Alex Blaze

Queer Music Friday - Dimitri Mitropoulos

Filed By Alex Blaze | April 01, 2011 5:00 PM | comments

Filed in: Entertainment
Tags: dimitri mitropolous, new york philharmonic, queer music

Dimitri Mitropoulos was a Greek-born composer, pianist, and conductor who led the New York Philharmonic in the 1950's. He was known not just for his rigorous interpretations of classical music, but also for conducting without a baton or a score. While he never married and was said to have lived a celibate, monkish life, his homosexuality was an open secret.

Here's a performance, which seems to be for Greek TV, of Liszt's Faust, third movement:

Here's some video footage of the NY Philharmonic's South American tour, credited to a percussionist at the time:

Here's some video of an exhibition on Dmitri Mitropolous that discusses some of the visual effects Mitropolous employed when putting on Mendelssohn's Elijah with the New York Philharmonic:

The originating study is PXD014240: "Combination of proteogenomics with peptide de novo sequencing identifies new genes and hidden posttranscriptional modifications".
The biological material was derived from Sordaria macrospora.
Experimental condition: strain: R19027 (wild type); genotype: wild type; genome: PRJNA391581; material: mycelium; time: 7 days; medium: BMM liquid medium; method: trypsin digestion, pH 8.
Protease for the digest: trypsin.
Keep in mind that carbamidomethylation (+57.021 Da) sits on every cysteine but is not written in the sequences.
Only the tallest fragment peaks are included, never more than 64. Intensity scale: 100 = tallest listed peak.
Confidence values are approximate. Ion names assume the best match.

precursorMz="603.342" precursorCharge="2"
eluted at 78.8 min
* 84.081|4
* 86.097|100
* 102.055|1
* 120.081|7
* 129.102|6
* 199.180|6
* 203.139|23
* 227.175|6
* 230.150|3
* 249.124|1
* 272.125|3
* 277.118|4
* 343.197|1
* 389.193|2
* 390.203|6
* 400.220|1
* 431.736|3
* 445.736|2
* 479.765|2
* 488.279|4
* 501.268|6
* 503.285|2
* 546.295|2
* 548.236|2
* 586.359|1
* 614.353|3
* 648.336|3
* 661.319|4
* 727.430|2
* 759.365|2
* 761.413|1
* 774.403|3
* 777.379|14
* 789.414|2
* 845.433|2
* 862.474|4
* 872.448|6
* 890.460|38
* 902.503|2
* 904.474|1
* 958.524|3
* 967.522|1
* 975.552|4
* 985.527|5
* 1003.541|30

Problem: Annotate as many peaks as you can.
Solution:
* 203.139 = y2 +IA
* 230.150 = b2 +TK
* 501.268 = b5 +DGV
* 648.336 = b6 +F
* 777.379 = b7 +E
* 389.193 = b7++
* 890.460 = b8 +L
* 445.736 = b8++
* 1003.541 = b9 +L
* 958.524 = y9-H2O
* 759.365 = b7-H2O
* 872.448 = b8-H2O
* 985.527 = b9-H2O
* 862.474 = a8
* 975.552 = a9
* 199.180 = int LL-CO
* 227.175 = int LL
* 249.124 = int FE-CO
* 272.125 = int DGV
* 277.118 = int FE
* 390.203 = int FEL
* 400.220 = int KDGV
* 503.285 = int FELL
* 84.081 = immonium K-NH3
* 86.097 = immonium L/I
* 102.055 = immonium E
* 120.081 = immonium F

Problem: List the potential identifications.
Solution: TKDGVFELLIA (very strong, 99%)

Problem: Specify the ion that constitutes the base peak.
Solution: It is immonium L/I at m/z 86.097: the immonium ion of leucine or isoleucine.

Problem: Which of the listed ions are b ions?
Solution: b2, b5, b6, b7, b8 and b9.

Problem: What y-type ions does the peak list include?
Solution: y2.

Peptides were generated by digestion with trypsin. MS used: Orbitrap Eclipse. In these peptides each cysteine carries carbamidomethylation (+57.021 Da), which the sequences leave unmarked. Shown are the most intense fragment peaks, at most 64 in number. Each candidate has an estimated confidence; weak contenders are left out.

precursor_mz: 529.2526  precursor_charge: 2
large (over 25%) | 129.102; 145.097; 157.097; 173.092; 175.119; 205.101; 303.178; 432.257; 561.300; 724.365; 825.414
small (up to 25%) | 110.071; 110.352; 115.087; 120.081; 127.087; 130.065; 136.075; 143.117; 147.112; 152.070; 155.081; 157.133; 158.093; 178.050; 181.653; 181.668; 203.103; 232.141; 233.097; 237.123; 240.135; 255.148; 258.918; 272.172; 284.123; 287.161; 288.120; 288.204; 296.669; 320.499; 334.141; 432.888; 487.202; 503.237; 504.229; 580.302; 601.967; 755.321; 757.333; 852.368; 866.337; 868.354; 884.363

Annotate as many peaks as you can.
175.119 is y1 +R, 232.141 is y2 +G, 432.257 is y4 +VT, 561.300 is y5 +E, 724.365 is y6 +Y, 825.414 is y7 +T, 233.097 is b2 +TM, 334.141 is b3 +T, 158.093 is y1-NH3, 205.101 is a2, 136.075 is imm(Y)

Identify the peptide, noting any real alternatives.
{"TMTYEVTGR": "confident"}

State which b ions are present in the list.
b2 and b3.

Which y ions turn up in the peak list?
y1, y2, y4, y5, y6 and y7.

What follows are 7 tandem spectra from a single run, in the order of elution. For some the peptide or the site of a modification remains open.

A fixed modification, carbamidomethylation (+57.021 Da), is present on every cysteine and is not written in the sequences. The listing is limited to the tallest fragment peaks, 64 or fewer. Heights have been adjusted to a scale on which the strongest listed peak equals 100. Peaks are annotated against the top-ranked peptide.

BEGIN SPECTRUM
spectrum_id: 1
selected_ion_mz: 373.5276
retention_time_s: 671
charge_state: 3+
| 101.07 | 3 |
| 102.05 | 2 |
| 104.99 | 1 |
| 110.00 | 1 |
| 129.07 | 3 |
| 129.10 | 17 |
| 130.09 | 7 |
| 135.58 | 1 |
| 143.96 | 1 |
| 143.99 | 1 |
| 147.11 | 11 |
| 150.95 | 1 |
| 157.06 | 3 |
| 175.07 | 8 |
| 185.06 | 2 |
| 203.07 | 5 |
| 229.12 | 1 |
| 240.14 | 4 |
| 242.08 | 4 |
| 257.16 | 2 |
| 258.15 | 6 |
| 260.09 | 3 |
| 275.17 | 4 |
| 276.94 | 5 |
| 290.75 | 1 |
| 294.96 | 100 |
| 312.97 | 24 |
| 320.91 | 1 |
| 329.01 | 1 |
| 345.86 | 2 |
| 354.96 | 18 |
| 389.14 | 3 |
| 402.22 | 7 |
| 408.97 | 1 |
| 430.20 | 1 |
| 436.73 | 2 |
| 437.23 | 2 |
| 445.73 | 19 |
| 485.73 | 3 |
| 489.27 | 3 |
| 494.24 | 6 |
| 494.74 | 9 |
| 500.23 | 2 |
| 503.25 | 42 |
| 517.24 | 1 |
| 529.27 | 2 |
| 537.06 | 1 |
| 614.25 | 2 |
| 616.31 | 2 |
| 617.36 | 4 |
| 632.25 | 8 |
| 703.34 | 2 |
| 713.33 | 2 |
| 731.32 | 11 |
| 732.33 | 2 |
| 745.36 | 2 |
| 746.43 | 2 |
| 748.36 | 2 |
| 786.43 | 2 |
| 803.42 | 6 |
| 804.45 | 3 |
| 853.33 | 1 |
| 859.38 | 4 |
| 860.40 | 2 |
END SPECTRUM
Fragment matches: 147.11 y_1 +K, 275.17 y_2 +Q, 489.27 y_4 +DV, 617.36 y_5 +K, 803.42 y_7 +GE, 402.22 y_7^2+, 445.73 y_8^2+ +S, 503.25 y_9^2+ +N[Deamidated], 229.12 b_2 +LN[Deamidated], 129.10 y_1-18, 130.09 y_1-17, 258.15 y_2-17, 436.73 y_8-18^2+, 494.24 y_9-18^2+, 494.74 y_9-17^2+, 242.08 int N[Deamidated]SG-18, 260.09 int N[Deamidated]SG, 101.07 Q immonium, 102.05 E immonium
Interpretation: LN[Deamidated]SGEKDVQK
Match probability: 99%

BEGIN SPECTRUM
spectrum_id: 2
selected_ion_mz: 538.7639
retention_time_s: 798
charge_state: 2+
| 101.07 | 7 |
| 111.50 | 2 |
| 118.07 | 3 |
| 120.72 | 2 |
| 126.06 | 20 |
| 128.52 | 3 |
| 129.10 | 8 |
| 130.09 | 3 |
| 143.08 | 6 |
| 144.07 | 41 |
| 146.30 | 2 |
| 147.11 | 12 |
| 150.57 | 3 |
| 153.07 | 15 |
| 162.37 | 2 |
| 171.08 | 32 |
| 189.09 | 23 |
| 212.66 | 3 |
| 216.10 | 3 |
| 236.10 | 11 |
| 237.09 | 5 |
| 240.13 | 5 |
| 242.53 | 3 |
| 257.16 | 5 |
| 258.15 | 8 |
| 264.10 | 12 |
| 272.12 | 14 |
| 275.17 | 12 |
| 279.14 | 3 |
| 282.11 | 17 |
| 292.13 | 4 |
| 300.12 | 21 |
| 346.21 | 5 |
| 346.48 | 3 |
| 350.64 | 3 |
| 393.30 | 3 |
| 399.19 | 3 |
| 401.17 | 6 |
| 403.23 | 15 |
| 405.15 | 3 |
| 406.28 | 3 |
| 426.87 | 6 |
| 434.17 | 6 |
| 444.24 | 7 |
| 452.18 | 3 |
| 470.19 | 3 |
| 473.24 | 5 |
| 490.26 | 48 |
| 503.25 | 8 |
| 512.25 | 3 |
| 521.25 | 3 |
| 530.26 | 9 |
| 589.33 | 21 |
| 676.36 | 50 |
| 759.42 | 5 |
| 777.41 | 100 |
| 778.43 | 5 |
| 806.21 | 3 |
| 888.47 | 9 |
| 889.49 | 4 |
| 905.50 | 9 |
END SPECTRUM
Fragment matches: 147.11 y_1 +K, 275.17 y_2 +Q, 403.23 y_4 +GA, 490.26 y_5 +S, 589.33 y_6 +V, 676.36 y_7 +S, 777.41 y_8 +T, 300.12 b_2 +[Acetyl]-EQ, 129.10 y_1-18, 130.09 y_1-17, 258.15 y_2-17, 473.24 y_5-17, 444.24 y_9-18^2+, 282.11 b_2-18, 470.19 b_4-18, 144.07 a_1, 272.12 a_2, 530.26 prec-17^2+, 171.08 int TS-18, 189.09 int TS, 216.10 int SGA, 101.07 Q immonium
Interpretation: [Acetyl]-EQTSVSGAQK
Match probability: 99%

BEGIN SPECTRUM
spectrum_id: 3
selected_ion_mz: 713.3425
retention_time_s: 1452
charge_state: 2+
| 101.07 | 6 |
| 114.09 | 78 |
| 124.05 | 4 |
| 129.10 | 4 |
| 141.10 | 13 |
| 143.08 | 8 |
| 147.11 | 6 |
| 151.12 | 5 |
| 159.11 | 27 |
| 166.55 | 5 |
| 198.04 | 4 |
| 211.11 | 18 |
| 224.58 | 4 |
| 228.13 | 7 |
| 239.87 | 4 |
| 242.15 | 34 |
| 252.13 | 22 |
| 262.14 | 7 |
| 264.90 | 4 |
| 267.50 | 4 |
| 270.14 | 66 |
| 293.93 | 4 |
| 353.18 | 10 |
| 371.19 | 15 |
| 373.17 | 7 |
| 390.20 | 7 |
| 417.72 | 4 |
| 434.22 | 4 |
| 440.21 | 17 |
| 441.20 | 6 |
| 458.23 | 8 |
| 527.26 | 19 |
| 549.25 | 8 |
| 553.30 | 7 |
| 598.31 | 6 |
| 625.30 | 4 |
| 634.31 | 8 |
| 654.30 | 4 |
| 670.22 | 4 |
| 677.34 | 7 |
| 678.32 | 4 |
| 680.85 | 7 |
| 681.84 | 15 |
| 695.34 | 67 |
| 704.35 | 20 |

Recent Entries Filed under Entertainment:

Leave a comment

We want to know your opinion on this issue! While arguing about an opinion or idea is encouraged, personal attacks will not be tolerated. Please be respectful of others.

The editorial team will delete a comment that is off-topic, abusive, exceptionally incoherent, includes a slur or is soliciting and/or advertising. Repeated violations of the policy will result in revocation of your user account. Please keep in mind that this is our online home; ill-mannered house guests will be shown the door.


What a shame that the production of Elijah was not filmed and archived.